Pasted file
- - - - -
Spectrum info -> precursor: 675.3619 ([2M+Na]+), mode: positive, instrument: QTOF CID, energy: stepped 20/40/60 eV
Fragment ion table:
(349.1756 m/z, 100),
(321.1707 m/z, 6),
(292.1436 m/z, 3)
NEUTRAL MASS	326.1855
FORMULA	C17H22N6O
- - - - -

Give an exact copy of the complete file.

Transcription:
Spectrum info -> precursor: 675.3619 ([2M+Na]+), mode: positive, instrument: QTOF CID, energy: stepped 20/40/60 eV
Fragment ion table:
(349.1756 m/z, 100),
(321.1707 m/z, 6),
(292.1436 m/z, 3)
NEUTRAL MASS	326.1855
FORMULA	C17H22N6O